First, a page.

Nate’s Grade: C+

Sausage Party (2016)

sausage_party_ver2Following the “secret life of” Pixar story model, Seth Rogen and Evan Goldberg’s hard-R animated movie about anthropomorphic food literally uses just about every possible joke it can from its premise. I was expecting plenty of puns and easy sexual innuendo, but what I wasn’t expecting was a religious parable that actually has substance and some crazy left field directions the movie takes that made me spit out my popcorn. Sausage Party seems like a one-note joke as we follow Frank, a sausage (voiced by Rogen), and his girlfriend Brenda, a hotdog bun (Kristen Wiig) and their food friends over the course of the Fourth of July weekend. The supermarket items have been told that loving gods will take them to a wonderful promised land. The reality is far worse as the humans consume and “murder” the supermarket products. The messy food massacre sequences are some of the cleverest moments in the movie, which too often relies on a lot of easy profanity and vulgarity and broad ethnic stereotypes (it earns points for pointing out its lazy ethnic stereotypes too). However, when it veers into its religious commentary and the plight of the atheist, the movie becomes far more than the sum of its sex jokes. It’s consistently funny with some hard-throated laughs toward the end, especially in the jubilantly demented third act that takes an extreme leap first into violence and then into food-based sexuality. The concluding five minutes might be some of the most insane images put to film I’ve ever seen. The only equivalent I can even think of is the concluding act of Perfume. I credit Rogen, Goldberg and their team for taking a potentially one-joke premise and finding something more interesting and substantial, while still finding plenty opportunities for crass humor when called for and then some. Sausage Party is not a film for everybody but it’s also a film that is hard to forget, although you might feel guilty about munching on your popcorn at some point.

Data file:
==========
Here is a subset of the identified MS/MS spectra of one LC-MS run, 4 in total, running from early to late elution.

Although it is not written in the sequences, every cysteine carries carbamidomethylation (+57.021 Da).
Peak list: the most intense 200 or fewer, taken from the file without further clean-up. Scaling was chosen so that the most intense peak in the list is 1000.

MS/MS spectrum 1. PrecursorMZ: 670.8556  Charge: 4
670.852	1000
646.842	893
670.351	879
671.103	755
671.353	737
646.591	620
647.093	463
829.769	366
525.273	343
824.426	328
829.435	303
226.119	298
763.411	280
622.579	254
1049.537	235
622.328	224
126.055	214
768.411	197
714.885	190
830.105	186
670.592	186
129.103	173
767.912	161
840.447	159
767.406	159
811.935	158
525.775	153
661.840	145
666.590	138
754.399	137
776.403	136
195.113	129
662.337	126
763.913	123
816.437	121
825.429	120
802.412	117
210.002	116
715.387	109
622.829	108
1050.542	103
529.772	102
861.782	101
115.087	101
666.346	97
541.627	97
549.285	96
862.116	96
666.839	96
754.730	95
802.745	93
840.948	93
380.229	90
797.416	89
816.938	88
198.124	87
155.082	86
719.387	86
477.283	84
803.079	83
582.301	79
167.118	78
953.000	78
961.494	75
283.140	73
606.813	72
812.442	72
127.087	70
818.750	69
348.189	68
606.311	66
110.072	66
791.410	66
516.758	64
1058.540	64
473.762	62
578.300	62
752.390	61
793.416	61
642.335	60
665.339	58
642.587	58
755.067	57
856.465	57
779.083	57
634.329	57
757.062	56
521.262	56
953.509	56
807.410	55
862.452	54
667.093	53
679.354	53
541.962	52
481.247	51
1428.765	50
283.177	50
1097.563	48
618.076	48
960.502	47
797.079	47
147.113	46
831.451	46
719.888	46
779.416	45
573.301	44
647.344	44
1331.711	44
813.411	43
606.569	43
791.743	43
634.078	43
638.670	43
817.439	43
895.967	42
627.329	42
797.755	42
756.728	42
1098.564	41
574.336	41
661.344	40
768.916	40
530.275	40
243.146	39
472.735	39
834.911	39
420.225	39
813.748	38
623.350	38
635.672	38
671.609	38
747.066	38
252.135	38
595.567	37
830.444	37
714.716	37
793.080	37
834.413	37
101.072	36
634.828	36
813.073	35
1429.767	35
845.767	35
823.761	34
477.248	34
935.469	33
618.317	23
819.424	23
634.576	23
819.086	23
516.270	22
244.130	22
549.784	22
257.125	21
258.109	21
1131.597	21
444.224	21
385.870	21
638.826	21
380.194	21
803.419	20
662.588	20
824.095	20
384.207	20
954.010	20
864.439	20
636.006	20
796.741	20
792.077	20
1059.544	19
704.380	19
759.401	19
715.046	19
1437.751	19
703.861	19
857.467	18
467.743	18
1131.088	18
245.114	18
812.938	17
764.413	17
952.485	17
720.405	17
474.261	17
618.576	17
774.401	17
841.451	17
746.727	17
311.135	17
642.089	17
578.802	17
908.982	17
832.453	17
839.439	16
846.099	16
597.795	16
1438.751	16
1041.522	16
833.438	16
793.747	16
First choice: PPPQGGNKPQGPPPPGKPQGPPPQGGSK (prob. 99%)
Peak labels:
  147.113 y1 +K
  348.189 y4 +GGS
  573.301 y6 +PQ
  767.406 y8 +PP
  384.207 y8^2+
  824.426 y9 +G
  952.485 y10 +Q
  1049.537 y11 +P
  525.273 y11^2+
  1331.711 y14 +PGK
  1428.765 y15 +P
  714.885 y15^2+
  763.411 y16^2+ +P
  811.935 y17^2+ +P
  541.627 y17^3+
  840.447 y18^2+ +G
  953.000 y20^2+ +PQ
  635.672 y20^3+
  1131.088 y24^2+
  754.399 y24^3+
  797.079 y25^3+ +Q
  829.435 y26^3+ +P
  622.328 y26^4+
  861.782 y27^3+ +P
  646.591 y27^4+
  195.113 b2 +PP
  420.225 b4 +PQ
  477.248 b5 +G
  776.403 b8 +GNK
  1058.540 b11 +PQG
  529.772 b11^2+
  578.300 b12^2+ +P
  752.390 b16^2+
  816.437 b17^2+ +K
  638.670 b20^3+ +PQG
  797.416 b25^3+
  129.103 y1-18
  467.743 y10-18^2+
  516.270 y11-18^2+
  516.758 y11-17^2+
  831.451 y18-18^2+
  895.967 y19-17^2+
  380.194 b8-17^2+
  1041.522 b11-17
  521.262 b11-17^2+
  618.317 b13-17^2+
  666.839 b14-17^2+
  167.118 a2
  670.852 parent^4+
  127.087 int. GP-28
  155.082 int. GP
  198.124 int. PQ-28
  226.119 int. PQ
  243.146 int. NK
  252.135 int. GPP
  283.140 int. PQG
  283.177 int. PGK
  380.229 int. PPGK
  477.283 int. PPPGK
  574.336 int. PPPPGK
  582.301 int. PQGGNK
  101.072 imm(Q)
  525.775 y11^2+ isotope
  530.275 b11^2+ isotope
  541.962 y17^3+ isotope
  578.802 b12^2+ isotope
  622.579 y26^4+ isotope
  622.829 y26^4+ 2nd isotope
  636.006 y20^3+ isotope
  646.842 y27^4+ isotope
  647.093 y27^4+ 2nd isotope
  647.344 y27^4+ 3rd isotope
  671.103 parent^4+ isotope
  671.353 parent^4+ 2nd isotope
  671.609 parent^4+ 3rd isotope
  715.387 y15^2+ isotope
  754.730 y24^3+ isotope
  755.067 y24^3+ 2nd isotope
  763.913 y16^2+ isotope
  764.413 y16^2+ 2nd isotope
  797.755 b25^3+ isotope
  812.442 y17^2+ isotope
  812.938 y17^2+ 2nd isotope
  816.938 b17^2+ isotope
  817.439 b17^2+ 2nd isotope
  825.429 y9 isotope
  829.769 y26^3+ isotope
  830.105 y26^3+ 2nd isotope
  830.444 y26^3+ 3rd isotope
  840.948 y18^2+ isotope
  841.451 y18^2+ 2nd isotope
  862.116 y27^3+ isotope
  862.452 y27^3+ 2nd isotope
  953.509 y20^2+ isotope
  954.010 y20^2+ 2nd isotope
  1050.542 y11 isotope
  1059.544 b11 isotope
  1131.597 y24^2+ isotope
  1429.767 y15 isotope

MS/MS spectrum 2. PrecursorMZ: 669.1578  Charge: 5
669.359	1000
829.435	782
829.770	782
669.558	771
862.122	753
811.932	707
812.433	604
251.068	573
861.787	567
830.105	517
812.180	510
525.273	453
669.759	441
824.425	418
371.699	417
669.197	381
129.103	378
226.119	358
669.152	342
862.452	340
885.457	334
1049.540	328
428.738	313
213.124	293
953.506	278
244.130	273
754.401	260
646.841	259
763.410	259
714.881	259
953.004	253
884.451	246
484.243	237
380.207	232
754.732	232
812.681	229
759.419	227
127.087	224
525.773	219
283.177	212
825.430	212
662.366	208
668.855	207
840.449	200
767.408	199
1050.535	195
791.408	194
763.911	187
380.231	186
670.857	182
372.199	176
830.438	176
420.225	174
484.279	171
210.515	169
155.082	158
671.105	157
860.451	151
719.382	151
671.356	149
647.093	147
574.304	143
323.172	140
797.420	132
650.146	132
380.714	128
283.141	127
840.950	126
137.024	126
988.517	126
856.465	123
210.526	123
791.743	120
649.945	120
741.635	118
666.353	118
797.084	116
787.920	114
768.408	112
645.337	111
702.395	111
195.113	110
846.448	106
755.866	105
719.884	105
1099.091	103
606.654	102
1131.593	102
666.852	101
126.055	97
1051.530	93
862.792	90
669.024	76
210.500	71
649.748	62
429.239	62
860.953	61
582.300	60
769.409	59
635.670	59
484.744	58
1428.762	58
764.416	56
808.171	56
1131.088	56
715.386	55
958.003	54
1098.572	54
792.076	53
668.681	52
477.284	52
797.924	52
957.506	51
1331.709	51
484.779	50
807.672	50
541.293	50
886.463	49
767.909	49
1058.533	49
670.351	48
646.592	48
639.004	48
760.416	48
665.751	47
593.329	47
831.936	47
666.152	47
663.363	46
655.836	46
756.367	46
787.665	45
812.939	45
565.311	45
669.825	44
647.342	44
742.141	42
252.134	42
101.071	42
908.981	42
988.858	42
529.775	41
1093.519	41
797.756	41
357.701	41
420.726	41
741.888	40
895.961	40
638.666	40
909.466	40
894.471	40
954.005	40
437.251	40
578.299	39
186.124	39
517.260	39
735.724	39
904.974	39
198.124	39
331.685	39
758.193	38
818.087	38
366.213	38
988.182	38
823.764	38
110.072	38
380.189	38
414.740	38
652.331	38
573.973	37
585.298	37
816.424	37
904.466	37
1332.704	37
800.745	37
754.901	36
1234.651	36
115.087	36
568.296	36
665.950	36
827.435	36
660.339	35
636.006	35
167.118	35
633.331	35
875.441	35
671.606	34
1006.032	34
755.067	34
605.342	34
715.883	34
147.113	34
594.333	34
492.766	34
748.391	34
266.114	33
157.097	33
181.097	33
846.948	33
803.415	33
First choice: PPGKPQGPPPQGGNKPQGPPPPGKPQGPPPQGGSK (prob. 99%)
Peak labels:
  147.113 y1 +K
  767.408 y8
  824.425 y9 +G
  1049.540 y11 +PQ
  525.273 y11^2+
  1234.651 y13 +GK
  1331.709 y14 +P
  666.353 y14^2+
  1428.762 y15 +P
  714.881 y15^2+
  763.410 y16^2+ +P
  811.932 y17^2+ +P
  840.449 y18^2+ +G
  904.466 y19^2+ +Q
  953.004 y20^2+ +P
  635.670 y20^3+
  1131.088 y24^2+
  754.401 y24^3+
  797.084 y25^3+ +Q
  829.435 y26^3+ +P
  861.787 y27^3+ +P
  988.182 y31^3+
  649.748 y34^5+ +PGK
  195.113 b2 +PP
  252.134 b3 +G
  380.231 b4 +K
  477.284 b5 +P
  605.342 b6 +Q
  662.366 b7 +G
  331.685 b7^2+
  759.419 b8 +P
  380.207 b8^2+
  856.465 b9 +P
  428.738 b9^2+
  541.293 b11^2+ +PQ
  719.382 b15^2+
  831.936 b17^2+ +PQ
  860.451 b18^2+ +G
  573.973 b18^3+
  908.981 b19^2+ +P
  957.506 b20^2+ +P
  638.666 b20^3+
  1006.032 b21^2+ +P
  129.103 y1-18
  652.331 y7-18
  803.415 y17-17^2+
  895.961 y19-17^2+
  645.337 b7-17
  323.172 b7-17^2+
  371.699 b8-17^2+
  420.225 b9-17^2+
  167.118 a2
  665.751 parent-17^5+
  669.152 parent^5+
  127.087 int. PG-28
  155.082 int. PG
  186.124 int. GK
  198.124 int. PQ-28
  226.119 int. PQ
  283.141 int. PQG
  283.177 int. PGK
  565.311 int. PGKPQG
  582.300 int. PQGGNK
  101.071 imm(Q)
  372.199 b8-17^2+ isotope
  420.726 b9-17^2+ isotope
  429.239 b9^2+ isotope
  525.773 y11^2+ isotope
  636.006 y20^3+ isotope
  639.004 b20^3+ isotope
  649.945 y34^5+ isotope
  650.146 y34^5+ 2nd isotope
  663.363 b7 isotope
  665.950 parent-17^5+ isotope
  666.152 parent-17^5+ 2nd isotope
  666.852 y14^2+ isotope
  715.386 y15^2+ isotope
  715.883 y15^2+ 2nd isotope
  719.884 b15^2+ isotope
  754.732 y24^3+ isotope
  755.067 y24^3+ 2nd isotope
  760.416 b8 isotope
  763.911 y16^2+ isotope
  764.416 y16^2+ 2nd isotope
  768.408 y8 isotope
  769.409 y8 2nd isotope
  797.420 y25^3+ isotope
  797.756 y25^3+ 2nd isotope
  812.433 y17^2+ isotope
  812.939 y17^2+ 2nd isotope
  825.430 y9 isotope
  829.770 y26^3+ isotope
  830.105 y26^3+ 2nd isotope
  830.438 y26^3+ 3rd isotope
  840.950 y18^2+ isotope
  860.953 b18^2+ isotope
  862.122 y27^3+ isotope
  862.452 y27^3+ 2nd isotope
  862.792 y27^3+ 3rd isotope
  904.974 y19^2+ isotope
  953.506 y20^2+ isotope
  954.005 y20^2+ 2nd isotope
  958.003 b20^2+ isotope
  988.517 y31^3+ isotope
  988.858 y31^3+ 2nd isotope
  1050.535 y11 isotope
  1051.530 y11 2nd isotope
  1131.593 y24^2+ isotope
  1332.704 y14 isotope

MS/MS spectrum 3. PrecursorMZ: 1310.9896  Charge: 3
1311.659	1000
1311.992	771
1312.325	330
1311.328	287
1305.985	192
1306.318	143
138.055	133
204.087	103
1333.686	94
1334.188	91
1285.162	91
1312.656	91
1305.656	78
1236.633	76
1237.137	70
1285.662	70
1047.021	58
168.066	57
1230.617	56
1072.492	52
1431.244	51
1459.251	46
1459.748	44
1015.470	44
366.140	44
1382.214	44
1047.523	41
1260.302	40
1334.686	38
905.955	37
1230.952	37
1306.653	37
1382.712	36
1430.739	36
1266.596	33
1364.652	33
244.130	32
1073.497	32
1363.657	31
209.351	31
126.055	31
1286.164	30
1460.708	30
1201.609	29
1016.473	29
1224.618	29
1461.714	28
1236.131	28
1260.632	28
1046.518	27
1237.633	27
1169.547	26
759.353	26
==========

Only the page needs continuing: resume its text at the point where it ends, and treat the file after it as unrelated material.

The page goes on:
Nate’s Grade: B

This Is The End (2013)